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Richard B. Wirthlin, 80, pollster, dies

LOS ANGELES -- Richard B. Wirthlin, a pollster and strategist whose research, particularly on voters' personal values, helped steer Ronald Reagan's political career from his early years as California governor through his two terms in the White House, has died. He turned 80 a day before his death from natural causes Wednesday at his home in Salt Lake City, his family said.

A former economics professor, Wirthlin became what The Washington Post called the "prince of polling" after helping Reagan win the presidency in 1980. After the election, he met regularly with Reagan in the White House, conducting research that helped guide the popular president on such critical issues as taxes, defense and American support for the Nicaraguan Contras.

"I am deeply saddened by the death of Richard Wirthlin," former first lady Nancy Reagan said in a statement. "Dick was part of my husband's political team from the very beginning, and what began as a working relationship went on to become a lifelong friendship. He was smart, thoughtful and understood Ronnie as well as anyone."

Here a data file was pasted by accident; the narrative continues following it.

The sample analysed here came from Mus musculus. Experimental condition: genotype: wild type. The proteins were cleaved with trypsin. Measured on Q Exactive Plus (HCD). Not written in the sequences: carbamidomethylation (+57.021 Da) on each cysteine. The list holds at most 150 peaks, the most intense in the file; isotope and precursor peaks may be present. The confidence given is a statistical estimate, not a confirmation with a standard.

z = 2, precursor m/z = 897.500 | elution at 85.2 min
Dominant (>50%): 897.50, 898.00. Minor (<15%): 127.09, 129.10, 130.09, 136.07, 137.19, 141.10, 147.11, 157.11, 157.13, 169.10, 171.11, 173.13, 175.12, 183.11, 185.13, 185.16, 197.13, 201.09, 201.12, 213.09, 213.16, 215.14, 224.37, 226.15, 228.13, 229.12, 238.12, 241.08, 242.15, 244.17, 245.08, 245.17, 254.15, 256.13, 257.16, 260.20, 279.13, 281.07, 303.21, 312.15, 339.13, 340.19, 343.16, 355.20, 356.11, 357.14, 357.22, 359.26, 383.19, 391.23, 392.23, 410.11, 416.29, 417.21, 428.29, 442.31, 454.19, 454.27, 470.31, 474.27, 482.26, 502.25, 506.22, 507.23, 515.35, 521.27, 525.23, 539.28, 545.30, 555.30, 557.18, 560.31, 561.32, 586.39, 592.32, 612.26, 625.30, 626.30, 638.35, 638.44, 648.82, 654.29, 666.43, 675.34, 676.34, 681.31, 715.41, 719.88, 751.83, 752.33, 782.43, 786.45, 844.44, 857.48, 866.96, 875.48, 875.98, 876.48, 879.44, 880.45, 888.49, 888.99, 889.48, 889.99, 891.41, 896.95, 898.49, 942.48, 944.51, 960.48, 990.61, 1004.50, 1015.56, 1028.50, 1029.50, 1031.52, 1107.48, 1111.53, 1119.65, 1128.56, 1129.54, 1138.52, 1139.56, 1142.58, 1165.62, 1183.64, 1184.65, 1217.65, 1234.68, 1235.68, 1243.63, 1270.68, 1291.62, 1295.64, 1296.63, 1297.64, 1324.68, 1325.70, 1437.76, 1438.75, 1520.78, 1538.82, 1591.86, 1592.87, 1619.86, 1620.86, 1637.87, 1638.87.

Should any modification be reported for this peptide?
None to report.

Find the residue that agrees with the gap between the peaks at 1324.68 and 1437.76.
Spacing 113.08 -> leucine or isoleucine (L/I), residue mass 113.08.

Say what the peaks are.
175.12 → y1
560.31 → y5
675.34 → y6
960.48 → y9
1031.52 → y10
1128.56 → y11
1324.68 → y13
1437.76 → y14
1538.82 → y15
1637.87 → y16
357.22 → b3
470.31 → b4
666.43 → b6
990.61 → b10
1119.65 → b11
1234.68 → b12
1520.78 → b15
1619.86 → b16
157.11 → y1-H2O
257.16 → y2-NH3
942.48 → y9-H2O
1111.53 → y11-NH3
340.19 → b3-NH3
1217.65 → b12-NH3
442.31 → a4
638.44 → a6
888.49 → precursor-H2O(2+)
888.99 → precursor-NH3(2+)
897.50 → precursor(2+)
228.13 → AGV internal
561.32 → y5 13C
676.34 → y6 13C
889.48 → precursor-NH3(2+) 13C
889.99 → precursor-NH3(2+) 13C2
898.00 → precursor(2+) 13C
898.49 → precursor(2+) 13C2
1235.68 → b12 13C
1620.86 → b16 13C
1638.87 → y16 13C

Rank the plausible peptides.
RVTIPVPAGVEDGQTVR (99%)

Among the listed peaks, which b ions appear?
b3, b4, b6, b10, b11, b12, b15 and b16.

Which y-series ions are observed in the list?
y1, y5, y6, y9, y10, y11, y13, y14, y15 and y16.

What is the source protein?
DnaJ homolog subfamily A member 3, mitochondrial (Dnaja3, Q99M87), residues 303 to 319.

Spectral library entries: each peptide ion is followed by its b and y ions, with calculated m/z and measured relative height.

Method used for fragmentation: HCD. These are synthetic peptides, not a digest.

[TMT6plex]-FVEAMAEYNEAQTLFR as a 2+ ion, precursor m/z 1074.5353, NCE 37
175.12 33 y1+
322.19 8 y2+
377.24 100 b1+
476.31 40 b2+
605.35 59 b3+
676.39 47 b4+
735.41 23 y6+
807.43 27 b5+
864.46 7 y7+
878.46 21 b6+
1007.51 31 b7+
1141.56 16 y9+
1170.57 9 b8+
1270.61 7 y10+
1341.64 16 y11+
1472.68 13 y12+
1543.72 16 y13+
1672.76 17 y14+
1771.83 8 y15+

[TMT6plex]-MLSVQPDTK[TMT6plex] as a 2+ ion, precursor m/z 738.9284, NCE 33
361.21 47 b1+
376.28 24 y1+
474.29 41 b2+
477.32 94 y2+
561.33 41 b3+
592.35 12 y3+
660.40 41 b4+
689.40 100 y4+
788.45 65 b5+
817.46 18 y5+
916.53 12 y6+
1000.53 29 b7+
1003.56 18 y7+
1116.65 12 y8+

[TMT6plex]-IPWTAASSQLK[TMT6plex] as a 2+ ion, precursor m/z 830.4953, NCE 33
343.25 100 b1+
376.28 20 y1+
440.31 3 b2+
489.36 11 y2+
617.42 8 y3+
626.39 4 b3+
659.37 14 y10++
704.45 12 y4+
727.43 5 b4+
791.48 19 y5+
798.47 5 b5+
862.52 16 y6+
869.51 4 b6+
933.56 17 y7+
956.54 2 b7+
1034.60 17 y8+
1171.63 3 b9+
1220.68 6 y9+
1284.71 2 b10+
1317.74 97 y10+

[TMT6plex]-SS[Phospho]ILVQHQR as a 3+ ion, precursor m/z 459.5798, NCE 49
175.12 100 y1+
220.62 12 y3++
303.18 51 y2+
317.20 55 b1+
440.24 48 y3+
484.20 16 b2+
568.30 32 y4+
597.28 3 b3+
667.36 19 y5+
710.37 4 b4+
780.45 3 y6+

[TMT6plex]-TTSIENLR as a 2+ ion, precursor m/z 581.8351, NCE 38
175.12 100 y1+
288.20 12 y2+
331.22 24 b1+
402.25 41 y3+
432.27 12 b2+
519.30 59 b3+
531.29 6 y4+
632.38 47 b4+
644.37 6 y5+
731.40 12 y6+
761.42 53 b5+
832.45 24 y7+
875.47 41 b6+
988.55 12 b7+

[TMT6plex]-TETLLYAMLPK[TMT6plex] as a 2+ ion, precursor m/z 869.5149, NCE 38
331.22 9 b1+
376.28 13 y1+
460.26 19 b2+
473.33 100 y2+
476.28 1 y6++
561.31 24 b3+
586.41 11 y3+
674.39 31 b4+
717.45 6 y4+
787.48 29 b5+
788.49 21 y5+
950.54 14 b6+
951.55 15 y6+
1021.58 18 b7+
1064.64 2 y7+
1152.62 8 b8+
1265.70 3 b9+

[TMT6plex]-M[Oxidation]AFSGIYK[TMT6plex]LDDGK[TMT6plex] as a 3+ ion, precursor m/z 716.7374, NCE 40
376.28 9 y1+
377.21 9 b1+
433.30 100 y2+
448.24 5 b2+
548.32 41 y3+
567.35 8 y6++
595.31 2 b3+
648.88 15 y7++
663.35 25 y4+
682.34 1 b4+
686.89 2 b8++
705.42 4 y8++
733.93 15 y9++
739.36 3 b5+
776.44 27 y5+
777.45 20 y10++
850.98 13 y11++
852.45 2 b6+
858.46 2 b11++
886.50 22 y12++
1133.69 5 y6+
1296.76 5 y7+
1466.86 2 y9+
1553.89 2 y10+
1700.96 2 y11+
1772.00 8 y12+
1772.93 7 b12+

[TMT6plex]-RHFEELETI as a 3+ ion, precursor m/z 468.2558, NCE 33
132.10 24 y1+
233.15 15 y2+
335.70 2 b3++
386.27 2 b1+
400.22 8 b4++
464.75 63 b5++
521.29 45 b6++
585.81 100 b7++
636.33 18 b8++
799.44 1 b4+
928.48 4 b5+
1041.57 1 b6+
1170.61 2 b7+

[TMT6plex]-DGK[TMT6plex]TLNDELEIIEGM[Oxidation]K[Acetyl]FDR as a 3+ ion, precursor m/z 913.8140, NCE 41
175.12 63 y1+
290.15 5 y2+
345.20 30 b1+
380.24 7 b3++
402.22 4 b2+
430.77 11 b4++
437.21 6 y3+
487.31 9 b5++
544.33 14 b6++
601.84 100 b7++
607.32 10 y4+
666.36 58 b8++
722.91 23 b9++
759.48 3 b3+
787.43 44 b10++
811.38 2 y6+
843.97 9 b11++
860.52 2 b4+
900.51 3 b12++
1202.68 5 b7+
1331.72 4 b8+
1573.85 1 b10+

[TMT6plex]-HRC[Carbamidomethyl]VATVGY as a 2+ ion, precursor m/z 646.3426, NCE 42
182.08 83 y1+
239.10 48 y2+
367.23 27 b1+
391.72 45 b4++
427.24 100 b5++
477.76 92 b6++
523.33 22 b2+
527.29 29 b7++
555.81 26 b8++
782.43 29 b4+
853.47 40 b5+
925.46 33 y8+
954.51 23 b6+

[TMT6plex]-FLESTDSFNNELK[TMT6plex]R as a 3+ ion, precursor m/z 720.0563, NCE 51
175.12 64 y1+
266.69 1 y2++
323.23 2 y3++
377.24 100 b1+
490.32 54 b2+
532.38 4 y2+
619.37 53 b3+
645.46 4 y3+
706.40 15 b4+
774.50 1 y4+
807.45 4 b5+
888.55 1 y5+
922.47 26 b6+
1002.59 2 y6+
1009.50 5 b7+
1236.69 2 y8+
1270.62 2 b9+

Wirthlin built a polling and research firm that was a training ground for several leading pollsters and was respected by colleagues in both major parties.

Wirthlin was particularly noted for applying to the political arena research techniques that corporations used to shape or improve their images.

"Richard Wirthlin really elevated the importance of identifying critical values which might be different for Democrats and Republicans and communicating those values in the course of political speeches," said Whit Ayres, a Republican pollster who heads the American Association of Political Consultants. "When President Reagan talked about the importance of work, family and faith, a lot of that was rooted in Richard Wirthlin's research."

The son of a Mormon bishop, Wirthlin was born in Salt Lake City on March 15, 1931. After completing his mission in Switzerland and serving in the Army at Utah's Dugway Proving Ground, he married Jeralie Mae Chandler in 1956.

She survives him along with seven children, 27 grandchildren and six great-grandchildren.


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